23andMe Data Leak Targets Ashkenazi Jews
In a disturbing development, a large amount of data from the genetic testing service, 23andMe, has been compromised and circulated on the dark web. What appears to be a meticulous campaign targeting individuals of Ashkenazi Jewish descent has now come to light, with close to a million users’ sensitive data exposed.
The database on the dark web was titled “Ashkenazi DNA Data of Celebrities,” it contains information of around 999,999 individuals who have apparently used 23andMe’s service. While it claims to expose celebrities, the majority are regular users. What binds them together is their Ashkenazi lineage.
Included in the leak are names, gender, and 23andMe’s evaluations of their genetic heritage. This breach has raised alarms, with some wondering what Hitler could have done if he had information like this.
What Actually Happened?
23andMe’s preliminary investigations suggest this isn’t a case of the company’s systems being directly hacked. Rather, the perpetrators may have accessed users’ passwords leaked from other sites, exploiting 23andMe’s feature that provides vast access to each other’s genetic data. The data seems to be scraped from users who had opted for the platform’s ‘DNA Relatives’ feature, emphasizing the unintended privacy consequences of such choices.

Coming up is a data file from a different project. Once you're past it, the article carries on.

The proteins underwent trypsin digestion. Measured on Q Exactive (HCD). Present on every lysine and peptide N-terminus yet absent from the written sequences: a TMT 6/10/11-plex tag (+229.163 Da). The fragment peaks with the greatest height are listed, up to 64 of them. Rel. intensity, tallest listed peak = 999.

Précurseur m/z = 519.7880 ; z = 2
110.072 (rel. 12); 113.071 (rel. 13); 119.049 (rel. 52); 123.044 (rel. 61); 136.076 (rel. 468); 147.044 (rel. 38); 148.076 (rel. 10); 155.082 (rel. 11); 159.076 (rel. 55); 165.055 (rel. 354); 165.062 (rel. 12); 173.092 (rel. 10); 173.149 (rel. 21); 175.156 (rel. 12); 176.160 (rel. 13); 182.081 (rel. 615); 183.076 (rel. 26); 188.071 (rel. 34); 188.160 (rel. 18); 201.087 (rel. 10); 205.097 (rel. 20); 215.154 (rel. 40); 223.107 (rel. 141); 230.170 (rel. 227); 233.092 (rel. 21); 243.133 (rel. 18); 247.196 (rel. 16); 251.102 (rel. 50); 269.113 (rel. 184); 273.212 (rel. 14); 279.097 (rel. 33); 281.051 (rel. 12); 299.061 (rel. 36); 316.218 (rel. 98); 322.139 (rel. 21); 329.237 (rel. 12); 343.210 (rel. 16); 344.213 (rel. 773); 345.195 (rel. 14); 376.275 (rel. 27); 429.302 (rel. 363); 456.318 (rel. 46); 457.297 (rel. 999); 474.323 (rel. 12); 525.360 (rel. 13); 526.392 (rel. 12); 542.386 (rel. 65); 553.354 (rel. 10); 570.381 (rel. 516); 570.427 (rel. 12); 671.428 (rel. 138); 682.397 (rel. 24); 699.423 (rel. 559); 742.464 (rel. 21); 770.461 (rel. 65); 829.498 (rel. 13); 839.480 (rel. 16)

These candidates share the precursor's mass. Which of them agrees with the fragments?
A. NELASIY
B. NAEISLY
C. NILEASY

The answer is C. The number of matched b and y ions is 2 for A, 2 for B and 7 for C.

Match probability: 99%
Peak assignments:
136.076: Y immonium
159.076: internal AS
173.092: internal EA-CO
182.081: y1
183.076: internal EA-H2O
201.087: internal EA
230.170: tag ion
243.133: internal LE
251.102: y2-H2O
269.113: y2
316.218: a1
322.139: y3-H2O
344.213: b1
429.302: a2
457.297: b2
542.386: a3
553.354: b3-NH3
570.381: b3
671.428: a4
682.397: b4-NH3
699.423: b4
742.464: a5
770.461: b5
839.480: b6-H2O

Interestingly, the cyberattack seems to be part of a broader sale campaign. A cybercriminal had offered data in bulk, ranging from $1-$10 per 23andMe account, based on purchase volume. While 23andMe has not identified an internal data security breach, they have acknowledged that the login credentials used in these access attempts likely came from external data leaks.
Implications for the Users
The data leak exposes users to potential cyber threats, extortion attempts, and identity theft. Genetic information is especially sensitive; once it’s out, it’s virtually impossible to change or retract.
Protective Measures for the Future
To prevent such breaches in the future, users are advised against password reuse, a common pitfall. Employing strong, unique passwords for each online account is paramount. Additionally, 23andMe offers two-factor authentication, a security measure every user should activate.
The incident underscores the evolving nature of cyber threats, where even our most personal and immutable information—our DNA—isn’t off-limits. As the digital landscape expands, so does the nature of potential threats, emphasizing the need for robust cybersecurity measures and practices, such as the ones offered at TrollEye Security, including Penetration Testing as a Service (PTaaS), Dark Web Analysis, DevSecOps, and Managed SIEM ( Purple Teaming).